Their motivation is likely to be the further promotion of Abu Dhabi in the west, which appears the prime reason for buying Manchester City. In this respect it is merely a more subtle example of Dietrich Mateschitz’s use of sport to boost Red Bull. Besides two Formula One teams, he has bought football clubs in Austria, Germany, United States and Brazil, rebranding all of them with the name or initials of his energy drink. As at Cardiff, this has sometimes involved changing the shirt colours, with short shrift given to objectors.

While there are obvious advantages in clubs sharing resources and expertise, such high-handed behaviour is a clear example of the negative effects of multiple ownership. Yet while most supporters want their club to stand alone and represent their community, not a brand, the horse has bolted. Professional football is a business and subject to the same economic pressures as other industries. The key now is to ensure safeguards are in place, at a global level, to preserve the integrity of clubs and competitions.

Multiple club owners

Sheikh Mansour Manchester City, New York City FC, Al Jazira (Abu Dhabi), Melbourne Heart.

Pozzo family Watford, Udinese (Italy), Granada (Spain).

Duchâtelet family Charlton Athletic, Standard Liège, Sint-Truiden (both Belgium), Carl Zeiss Jena (Germany), Alcorcon (Spain), Ujpest (Hungary).

Vincent Tan Cardiff City, FK Sarajevo (Bosnia).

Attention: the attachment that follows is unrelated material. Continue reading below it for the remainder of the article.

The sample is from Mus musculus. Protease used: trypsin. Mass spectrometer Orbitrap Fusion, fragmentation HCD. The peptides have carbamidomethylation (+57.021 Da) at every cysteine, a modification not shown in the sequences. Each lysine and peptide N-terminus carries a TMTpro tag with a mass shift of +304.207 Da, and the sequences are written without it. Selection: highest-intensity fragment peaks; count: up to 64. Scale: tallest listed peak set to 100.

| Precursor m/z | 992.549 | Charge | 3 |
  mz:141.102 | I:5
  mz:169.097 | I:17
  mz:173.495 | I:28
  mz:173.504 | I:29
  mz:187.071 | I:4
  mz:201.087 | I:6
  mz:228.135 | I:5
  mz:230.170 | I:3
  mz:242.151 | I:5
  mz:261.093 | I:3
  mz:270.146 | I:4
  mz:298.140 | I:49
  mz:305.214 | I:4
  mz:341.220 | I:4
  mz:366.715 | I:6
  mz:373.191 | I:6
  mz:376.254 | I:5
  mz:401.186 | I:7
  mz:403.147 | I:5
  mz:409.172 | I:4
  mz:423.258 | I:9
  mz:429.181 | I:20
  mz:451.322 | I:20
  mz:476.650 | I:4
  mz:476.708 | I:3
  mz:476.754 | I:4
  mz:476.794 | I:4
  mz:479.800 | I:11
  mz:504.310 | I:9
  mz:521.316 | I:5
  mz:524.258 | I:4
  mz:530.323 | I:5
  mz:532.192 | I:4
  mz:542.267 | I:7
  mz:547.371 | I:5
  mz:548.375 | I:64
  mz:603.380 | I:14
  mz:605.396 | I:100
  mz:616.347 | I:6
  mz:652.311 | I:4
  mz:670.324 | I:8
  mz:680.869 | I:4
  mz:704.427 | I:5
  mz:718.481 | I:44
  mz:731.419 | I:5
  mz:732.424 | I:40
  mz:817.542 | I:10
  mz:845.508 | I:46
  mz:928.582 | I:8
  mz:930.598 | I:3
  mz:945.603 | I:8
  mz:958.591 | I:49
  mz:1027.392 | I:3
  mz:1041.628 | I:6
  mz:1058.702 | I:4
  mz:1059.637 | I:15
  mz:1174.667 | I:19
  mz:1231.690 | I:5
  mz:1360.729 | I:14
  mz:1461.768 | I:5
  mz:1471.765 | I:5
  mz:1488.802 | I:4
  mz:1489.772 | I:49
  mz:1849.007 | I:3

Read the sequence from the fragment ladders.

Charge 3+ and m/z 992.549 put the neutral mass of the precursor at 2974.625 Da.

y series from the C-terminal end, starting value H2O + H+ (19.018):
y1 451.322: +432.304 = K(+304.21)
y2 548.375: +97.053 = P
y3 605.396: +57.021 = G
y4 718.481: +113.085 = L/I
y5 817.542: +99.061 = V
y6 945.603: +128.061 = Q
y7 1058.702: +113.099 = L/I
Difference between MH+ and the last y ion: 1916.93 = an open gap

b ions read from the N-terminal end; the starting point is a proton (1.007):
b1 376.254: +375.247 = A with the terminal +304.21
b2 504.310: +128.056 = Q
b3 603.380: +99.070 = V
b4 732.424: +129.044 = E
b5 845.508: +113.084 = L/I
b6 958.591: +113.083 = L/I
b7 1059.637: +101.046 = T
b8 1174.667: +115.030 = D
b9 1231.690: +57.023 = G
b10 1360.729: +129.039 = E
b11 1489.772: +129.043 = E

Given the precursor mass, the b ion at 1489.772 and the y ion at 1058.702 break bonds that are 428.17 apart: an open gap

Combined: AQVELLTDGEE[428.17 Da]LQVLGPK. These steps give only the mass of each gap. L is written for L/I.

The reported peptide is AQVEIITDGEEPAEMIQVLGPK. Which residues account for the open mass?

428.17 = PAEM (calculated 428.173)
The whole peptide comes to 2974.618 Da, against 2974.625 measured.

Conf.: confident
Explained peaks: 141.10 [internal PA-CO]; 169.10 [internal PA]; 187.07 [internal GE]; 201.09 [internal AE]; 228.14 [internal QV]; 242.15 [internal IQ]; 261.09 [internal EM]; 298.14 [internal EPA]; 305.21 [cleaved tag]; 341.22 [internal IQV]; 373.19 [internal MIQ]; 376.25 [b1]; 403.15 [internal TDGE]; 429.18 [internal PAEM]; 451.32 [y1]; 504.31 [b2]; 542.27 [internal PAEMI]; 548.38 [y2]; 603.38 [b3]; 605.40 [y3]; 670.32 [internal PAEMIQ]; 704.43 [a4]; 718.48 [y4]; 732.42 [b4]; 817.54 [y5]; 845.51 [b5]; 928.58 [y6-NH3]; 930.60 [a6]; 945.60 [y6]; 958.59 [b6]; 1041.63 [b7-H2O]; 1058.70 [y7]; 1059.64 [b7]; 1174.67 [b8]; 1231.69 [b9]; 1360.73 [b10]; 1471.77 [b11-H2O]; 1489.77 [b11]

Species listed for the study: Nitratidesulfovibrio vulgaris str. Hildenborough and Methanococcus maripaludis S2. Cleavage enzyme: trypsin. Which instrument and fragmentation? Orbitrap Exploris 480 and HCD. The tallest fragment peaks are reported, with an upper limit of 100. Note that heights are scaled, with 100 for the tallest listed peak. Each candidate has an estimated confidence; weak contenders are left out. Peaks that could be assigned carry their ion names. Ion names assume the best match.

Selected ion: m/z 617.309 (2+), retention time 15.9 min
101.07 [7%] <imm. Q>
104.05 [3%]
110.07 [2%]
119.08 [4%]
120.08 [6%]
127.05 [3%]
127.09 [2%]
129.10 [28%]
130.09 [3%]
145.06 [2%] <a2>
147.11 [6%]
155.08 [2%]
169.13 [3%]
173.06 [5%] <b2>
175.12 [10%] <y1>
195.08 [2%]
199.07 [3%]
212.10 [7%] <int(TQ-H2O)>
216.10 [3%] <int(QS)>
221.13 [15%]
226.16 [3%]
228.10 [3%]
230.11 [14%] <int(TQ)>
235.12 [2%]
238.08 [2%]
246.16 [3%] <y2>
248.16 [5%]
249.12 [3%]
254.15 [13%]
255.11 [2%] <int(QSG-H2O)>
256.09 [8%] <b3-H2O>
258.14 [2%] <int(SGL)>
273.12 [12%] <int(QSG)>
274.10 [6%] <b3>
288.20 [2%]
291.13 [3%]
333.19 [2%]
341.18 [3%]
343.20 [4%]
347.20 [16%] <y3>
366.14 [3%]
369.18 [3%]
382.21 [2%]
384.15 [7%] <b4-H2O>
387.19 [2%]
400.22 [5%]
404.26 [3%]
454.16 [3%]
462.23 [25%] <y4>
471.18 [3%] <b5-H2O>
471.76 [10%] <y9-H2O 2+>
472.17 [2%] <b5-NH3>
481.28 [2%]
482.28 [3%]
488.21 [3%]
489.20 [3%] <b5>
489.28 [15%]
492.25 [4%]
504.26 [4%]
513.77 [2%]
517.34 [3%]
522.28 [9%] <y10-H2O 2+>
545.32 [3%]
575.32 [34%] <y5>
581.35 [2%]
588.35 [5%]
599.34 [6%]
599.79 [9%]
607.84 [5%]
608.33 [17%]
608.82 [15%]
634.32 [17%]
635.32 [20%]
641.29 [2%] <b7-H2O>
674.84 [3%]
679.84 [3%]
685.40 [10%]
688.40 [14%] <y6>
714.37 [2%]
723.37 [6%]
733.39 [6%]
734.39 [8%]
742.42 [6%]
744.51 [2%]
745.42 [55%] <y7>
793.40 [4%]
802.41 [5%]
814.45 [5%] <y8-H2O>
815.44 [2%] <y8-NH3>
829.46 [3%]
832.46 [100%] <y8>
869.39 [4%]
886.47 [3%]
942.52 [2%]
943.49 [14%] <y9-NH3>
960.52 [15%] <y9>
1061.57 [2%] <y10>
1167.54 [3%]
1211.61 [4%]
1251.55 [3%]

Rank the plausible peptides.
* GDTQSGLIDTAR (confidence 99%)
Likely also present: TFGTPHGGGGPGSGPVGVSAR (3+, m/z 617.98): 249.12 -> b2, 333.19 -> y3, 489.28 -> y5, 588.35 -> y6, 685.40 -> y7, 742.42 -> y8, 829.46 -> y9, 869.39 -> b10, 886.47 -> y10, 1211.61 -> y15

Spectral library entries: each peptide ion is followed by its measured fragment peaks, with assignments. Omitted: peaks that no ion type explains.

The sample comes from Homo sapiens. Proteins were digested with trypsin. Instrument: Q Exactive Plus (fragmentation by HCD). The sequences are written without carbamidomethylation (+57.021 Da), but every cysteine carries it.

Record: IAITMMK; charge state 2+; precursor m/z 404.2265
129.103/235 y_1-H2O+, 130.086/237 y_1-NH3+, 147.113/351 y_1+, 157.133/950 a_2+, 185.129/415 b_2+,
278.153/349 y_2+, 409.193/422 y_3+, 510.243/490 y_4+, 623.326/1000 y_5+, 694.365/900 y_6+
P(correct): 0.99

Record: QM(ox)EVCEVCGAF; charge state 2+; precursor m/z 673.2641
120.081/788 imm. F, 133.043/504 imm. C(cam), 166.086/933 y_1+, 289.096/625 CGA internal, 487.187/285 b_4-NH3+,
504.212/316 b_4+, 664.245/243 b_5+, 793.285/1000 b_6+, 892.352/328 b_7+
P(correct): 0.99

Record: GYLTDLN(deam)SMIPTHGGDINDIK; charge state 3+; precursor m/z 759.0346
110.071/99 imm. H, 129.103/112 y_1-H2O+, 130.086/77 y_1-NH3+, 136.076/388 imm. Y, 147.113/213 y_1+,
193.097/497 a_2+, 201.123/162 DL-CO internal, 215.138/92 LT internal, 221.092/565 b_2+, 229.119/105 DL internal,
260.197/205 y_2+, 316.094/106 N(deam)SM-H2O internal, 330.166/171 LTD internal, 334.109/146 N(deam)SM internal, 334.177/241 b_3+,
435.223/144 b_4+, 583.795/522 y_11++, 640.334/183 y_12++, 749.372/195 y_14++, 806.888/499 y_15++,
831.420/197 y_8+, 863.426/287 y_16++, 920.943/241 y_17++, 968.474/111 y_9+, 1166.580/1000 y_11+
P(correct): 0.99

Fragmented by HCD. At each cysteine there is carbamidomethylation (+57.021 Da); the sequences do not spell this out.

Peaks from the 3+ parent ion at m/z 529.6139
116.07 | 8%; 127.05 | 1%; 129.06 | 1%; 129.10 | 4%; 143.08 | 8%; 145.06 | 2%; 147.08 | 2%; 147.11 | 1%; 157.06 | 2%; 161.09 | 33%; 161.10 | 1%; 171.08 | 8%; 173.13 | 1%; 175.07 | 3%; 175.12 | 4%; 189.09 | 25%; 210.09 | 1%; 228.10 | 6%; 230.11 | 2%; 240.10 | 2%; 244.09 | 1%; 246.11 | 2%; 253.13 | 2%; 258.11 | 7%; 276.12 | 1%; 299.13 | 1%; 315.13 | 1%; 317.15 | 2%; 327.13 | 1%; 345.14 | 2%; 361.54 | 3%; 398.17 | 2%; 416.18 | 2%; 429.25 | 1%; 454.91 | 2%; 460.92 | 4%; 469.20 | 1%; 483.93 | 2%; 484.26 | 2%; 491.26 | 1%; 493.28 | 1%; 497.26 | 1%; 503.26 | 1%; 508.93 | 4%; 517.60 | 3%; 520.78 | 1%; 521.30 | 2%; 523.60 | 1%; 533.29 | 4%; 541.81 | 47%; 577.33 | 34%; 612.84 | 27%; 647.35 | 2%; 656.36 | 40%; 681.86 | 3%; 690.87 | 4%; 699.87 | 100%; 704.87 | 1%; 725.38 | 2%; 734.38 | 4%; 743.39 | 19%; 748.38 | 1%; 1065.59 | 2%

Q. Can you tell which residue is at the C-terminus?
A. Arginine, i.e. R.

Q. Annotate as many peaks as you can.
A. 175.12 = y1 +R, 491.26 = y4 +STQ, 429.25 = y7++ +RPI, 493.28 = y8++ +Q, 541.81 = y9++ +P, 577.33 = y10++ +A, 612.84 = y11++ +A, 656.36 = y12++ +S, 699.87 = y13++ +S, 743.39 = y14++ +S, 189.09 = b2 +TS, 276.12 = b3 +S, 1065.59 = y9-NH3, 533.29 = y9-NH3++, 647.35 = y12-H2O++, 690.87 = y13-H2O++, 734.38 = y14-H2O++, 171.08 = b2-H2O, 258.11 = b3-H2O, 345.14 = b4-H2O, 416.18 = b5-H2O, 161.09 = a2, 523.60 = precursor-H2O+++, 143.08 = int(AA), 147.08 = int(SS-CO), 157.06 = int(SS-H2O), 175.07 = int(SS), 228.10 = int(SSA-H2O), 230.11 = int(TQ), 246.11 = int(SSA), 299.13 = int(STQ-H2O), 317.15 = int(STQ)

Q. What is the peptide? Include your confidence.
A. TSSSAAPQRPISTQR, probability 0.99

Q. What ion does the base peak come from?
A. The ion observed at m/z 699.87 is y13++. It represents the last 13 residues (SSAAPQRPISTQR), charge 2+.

Dietrich Mateschitz Red Bull Salzburg (Austria), Red Bull New York, Red Bull Brasil, RB Leipzig.

Five asides

1. Carroll case a bad example

A dangerous precedent is set by the FA in retrying Andy Carroll’s red card after West Ham threatened legal action. Carroll is not a victim of a clear injustice. He swung an arm without caring where it hit Chico Flores. The latter’s dive was appalling, and a yellow would have been fairer, but an offence was committed.

2. Fans’ racism shames Spain

Atletico Madrid’s challenge to the Barcelona and Real Madrid duopoly has been one of the most cheering stories of the season. Until, that is, their fans racially abused Real’s Marcelo and his son on Wednesday night. There remains something rotten in  Spanish football and, presumably, its society.

3. Good grounds for standing

The introduction of safe standing is overdue. No one should ever forget the desperate tragedy of Hillsborough, but the circumstances prevailing then were very different. Stadiums – and the policing of them – have changed for the better. If rail seats are acceptable in Germany, they should be here.

4. £10m is a fat lot of use

The Local Government Association suggests the FA should pay for 3G pitches to replace council ones as ‘football is booming’. Sedentary lifestyles are responsible for 17 per cent of early deaths, costing the UK £8bn annually. The Government puts £10m a year into football facilities. Do the maths Mr Cameron.

5. Becks can do it in Miami

David Beckham may be a paparazzi favourite but unlike many of that ilk he is also a high achiever and a prodigious hard worker. If anyone can make soccer work in Miami, previously a graveyard for the sport in the US, it is Beckham. Expect him to succeed.